Nowhere was the slow pace of reform more evident than in the experience of women whose professional standing and level of licence remained unchanged even after the introduction of compulsory teacher training in 1930.[16] The use school trustees were prepared to make of single women as temporary teachers, to be engaged as the circumstances warranted, and to be replaced without much fuss, conformed to the political and financial circumstances of the province’s autonomous school sections. Indeed, the use made of an “unlimited supply” of single rural women sustained and even made possible the survival of the school-section system.  It was not until the mid-1950s, when municipal reform began to take hold, that the status of Nova Scotia’s rural teachers, 85 per cent of whom were women in 1958, began to improve.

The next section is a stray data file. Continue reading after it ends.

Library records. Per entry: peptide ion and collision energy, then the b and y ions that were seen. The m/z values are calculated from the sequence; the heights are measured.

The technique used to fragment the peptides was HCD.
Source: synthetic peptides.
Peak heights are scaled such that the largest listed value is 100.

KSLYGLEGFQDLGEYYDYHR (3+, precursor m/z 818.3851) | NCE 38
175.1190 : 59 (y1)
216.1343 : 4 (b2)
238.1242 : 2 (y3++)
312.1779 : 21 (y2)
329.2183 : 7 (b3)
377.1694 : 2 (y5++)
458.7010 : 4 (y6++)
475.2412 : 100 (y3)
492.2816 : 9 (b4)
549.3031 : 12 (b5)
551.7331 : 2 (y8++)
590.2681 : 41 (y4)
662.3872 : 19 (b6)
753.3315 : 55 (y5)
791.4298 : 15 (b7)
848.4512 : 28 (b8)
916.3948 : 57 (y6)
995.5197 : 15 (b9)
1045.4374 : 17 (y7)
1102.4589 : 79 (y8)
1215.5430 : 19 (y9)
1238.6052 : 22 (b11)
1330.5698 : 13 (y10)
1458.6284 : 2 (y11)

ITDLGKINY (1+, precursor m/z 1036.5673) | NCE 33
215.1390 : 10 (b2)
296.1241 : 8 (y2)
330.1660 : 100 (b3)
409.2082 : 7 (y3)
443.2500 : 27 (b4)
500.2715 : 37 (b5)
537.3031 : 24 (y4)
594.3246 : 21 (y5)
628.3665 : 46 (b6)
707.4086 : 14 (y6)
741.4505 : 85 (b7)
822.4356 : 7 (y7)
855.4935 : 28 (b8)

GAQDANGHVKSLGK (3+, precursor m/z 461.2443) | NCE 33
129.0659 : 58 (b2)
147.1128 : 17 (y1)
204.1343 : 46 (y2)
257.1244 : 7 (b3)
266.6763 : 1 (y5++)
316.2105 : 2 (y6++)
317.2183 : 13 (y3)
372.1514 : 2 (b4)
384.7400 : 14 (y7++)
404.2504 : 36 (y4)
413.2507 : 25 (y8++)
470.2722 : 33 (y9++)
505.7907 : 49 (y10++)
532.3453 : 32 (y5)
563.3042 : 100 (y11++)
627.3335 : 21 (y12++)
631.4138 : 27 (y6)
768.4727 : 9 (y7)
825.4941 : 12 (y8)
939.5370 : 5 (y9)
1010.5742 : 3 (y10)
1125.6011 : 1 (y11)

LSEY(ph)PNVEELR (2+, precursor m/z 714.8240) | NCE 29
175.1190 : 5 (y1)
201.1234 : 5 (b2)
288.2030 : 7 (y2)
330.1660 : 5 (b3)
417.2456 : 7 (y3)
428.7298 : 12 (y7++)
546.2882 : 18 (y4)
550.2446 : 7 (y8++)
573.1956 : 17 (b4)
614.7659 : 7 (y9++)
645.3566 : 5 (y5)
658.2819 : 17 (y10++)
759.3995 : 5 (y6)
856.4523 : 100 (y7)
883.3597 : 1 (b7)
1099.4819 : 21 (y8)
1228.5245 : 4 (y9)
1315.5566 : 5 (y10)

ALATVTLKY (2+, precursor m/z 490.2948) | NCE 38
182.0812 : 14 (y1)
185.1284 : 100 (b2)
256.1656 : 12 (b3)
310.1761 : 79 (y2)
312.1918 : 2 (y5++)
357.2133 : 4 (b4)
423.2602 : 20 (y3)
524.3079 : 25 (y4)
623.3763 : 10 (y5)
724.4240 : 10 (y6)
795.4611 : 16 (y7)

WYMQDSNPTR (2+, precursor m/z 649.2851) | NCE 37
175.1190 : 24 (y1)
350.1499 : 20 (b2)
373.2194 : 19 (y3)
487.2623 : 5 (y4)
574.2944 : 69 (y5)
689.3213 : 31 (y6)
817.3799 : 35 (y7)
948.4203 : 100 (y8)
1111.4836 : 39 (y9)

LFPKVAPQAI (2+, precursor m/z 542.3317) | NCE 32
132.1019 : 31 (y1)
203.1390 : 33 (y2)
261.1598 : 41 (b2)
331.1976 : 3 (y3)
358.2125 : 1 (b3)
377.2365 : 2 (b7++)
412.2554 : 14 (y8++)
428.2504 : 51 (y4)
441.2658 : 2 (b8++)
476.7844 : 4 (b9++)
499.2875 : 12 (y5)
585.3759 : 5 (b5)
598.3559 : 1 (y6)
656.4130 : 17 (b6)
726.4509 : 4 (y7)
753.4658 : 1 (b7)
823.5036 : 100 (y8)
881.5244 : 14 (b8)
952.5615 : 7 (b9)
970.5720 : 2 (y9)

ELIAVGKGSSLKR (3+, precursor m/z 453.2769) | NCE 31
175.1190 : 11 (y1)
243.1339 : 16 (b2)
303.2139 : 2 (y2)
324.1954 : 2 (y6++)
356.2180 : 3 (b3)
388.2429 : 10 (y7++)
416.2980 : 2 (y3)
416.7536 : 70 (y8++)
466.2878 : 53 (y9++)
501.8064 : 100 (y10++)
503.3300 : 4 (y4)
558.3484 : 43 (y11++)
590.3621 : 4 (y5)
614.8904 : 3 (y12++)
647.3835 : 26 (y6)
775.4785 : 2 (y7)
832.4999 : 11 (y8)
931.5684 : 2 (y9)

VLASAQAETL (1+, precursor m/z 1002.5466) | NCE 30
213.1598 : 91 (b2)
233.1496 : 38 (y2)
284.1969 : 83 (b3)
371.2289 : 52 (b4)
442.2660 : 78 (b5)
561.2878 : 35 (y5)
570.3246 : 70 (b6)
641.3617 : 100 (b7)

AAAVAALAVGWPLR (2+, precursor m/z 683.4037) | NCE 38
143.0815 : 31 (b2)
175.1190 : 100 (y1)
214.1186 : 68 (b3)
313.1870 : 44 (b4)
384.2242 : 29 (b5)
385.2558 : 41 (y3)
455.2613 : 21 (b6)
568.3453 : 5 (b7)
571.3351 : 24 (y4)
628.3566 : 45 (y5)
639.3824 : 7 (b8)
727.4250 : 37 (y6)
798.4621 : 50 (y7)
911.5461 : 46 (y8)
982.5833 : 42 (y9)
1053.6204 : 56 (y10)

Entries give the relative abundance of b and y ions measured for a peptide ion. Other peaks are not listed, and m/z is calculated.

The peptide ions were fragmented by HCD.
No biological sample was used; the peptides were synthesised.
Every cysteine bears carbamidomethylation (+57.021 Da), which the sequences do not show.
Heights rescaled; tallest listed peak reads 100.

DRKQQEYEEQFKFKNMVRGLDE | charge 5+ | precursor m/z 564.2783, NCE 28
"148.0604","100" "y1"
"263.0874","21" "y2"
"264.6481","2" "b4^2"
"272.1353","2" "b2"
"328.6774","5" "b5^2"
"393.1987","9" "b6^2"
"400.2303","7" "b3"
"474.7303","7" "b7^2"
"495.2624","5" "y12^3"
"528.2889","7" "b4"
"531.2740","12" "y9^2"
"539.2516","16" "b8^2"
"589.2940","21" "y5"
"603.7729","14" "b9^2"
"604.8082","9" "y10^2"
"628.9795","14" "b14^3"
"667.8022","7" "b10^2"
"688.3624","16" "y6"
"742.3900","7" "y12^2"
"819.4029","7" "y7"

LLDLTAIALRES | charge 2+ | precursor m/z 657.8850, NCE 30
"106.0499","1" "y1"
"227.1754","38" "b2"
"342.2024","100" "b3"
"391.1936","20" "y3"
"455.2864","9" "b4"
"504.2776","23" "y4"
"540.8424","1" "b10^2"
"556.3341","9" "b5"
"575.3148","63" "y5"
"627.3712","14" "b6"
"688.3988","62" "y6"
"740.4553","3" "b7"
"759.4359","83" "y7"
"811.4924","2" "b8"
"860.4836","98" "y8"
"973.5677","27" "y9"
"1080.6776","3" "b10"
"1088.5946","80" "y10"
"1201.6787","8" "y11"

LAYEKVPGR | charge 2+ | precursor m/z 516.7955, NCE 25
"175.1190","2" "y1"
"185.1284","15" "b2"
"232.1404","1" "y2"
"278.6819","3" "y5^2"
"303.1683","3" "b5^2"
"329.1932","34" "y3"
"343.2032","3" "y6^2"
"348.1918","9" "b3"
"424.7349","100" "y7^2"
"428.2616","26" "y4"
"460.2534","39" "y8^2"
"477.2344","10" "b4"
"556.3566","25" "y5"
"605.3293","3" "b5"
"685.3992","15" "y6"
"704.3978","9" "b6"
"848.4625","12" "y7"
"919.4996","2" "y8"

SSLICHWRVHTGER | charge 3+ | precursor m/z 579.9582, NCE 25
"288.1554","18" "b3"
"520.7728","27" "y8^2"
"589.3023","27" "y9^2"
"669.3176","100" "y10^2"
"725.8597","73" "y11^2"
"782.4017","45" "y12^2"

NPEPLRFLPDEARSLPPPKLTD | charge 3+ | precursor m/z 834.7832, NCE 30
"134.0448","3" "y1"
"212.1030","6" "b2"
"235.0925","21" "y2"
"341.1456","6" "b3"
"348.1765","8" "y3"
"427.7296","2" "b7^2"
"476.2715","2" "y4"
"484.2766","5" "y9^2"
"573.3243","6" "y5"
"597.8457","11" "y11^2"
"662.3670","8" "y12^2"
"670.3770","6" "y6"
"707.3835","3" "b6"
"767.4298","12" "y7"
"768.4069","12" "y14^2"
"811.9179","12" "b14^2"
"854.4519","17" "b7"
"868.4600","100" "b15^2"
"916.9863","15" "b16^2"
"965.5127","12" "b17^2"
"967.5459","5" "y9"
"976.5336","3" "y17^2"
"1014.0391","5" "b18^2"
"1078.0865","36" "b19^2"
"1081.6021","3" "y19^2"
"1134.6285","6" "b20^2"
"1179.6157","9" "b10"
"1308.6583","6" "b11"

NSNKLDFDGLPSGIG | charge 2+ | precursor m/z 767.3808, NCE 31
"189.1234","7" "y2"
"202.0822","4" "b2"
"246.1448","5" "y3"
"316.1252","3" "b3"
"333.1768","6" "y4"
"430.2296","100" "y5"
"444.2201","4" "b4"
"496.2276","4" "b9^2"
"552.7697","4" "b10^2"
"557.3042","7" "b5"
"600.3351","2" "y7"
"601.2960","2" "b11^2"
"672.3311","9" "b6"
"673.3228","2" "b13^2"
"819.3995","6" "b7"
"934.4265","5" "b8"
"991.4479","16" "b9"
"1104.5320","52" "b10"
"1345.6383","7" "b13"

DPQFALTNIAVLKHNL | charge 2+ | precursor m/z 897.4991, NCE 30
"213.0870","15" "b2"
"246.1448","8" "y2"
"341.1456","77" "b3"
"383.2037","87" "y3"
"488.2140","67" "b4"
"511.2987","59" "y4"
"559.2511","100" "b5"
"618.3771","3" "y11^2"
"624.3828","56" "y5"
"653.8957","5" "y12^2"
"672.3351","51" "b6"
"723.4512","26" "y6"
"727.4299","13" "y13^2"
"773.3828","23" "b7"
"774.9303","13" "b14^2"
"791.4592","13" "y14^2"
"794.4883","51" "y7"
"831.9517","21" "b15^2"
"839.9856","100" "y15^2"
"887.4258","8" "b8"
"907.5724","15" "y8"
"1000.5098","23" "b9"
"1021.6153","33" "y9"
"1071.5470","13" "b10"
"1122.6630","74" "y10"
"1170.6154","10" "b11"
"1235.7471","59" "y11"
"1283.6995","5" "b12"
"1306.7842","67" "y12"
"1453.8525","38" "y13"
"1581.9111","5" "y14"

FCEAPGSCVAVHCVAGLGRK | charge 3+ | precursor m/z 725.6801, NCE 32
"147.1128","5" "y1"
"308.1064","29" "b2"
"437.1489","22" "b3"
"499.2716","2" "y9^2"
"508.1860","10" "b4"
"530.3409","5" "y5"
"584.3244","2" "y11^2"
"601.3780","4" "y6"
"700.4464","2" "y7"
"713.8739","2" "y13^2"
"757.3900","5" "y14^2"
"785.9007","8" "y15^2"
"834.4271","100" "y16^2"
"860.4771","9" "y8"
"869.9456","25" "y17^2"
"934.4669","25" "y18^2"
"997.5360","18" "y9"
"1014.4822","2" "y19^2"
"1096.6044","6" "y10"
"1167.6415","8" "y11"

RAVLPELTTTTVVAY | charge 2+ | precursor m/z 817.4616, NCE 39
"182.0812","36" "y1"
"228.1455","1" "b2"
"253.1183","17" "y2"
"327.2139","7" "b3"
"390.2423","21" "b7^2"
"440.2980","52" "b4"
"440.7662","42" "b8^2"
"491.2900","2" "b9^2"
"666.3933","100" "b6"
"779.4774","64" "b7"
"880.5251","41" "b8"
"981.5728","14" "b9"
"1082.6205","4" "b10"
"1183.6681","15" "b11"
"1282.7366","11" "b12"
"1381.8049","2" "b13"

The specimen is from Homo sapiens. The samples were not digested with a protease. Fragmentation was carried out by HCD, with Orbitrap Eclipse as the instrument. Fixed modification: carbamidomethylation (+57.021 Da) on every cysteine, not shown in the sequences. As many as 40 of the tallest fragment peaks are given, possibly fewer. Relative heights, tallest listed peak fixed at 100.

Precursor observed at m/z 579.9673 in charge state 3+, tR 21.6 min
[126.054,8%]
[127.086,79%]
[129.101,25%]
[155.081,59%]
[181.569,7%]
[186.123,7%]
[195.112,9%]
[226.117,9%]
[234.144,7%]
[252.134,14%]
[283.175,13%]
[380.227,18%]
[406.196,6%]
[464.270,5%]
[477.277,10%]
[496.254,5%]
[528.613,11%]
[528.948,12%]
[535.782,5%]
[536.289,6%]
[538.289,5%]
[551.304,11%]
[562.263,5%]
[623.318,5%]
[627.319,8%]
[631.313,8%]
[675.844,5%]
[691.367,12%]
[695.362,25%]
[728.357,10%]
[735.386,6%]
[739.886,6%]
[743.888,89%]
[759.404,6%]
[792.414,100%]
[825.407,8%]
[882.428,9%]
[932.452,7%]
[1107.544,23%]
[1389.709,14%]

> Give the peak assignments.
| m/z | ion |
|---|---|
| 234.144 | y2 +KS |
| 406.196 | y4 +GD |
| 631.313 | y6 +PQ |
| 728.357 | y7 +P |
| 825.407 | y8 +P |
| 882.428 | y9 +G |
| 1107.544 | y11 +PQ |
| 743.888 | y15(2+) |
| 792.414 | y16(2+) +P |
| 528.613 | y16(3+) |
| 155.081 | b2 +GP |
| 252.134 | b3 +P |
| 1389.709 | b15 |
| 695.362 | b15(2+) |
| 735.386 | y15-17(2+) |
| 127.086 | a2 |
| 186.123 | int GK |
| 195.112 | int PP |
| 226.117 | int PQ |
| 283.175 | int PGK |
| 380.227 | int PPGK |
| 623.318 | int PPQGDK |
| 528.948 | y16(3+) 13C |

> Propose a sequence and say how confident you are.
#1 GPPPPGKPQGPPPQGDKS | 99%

This article first reviews the way in which the province’s early goal of “professionalization” was compromised by gendered attitudes about women’s role as teachers.  The same attitudes continued to facilitate a series of “concessions” between 1870 and the 1950s that took the form of lower licence requirements, applied principally to women teaching in rural and village schools.  These practices, driven by the exigencies of the rural school section, and sustained by traditional attitudes about women’s work, resulted in a surplus of under-qualified teachers – and serious damage to the prospect of a “professionalized” corps of teachers.

“Concessions” for Women